There has been increasing focus in recent years on the larger health problems facing humans in all stages of life—cases of food allergies among children have increased 50 percent in the last 20 years, and cancer diagnoses among adults are expected to surge 57 percent in the next 20 years.
But Dr. Rodney Dietert, a professor at Cornell University, thinks the best way to face these big problems is by thinking small. His specialty is immunotoxicology, the study of hazards to the human immune system—among these dangers are chemicals, drugs and environmental factors.
Dr. Dietert specifically focuses on the microbiome, which is the collection of microbes that lives on the human body in areas like the skin, mouth and airways.
“The status of the microbiome affects when a drug is administered or a surgical procedure is performed,” he told the Observer. “We really see the external environment through the microbiome.”
These tiny organisms are the focus of Dr. Dietert’s new book The Human Superorganism: How the Microbiome Is Revolutionizing the Pursuit of a Healthy Life, which will be released July 12. He believes doctors should collect patients’ microbiome profiles just as they do blood samples, because 99 percent of genes are microbial and ignoring them has had an adverse effect on human health.
“We are becoming a race of disabled people,” Dr. Dietert writes in the introduction of his book.
“The non-communicable diseases are the majority killer,” he elaborated. “The symptoms are managed, but the diseases aren’t cured. Individuals carry them for the bulk of their lives.”
As an example, Dr. Dietert pointed to the link between obesity and type 2 diabetes.
“These problems weren’t here two or three generations ago,” he said. “Our food has changed and our microbiome has changed.”
Among the biggest changes is the increased availability of fast food and processed food, which are toxic for the microbiome.
“It’s important to eat for the whole human,” Dr. Dietert said.
It’s even more important when there are two whole humans involved—a natural birth is healthier for the microbiome than a Caesarean section, because according to Dr. Dietert this leads to a better outcome for the child.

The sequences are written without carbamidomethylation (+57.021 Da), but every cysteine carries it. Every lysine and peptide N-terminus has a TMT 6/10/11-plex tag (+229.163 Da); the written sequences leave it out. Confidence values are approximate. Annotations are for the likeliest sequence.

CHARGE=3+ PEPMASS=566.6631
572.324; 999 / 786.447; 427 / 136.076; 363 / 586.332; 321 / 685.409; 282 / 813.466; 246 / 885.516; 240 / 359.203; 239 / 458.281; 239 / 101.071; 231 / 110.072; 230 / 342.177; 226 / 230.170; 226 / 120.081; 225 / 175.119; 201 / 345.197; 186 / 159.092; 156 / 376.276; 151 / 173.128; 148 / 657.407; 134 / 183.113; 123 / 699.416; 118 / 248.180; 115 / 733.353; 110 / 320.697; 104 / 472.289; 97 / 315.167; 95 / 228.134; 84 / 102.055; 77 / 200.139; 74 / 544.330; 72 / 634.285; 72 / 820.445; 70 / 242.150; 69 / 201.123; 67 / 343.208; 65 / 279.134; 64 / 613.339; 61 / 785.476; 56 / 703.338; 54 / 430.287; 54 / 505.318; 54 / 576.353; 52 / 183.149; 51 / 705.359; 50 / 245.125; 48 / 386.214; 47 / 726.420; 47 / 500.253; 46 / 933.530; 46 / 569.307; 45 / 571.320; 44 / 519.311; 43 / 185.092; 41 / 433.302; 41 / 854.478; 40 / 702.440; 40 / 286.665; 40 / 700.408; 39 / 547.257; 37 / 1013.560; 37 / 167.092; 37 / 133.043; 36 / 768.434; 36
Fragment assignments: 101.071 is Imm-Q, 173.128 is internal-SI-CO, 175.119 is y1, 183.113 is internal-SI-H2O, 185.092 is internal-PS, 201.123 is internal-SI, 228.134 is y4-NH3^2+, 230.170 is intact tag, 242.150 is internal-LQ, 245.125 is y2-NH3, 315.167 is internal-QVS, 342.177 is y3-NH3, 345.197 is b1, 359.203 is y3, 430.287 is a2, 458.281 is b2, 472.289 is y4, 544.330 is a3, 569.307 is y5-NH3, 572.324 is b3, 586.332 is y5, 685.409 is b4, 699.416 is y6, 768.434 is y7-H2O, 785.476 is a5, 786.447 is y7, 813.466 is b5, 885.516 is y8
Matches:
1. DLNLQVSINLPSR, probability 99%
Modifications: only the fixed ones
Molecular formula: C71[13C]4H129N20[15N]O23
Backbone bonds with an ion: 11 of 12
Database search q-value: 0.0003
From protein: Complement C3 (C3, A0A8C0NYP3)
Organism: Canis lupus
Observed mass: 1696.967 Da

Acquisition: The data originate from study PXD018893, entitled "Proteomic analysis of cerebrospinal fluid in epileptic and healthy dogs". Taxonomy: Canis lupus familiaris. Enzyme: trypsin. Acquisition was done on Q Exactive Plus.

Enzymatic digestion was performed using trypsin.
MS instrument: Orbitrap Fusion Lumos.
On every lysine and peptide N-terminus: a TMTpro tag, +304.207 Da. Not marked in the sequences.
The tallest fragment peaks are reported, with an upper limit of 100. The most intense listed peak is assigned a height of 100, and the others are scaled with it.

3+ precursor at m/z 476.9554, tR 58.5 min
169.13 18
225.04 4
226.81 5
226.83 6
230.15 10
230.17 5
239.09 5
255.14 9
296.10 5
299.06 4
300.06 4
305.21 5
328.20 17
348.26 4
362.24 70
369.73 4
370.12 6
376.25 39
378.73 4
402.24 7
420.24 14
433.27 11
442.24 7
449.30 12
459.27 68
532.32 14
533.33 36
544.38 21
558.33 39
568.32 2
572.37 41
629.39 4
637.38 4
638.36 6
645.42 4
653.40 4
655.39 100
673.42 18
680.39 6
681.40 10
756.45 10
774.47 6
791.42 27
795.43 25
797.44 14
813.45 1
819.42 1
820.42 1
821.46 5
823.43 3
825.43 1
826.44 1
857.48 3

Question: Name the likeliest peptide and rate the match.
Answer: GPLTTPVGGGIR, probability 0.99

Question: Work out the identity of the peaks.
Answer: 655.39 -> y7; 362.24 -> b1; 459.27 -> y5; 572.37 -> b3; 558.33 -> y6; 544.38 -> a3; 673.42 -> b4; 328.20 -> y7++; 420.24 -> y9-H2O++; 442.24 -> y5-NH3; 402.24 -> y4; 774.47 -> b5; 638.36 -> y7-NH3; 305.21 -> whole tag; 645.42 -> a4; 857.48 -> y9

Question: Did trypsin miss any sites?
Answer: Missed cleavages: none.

“C-sections break the chain between the mother’s microbiome and the baby’s,” he said. “That microbiome could be donated to the child.”
This is one of many reasons why it’s crucial for physicians to understand the microbiome and see where changes need to be made. Dr. Dietert said the patient’s entire profile can show how diseases are interconnected, and perhaps how they can all be treated at one time instead of in a piecemeal fashion.
“We’re missing the opportunity for a lasting, comprehensive treatment if we don’t understand the patient’s microbiome profile and adjust that to function in a more balanced way in concert,” he said. “Unless the microbiome is brought into balance the other things are a temporary patch.”
Outside of a doctor’s office, patients can replenish their microbiome by eating fermented foods like yogurt, and by consuming probiotics.
“You can grow the garden of microbes that you want to enrich and decrease the ones you don’t want,” Dr. Dietert said. “It’s not just any old change, but very specific changes that will move individuals toward a healthier profile and will dampen down inappropriate elements.”
While acknowledging that the microbiome is a somewhat foreign concept, Dr. Dietert said its importance to overall health made it a crucial medical tool.
“To do nothing is increasingly unacceptable,” he said.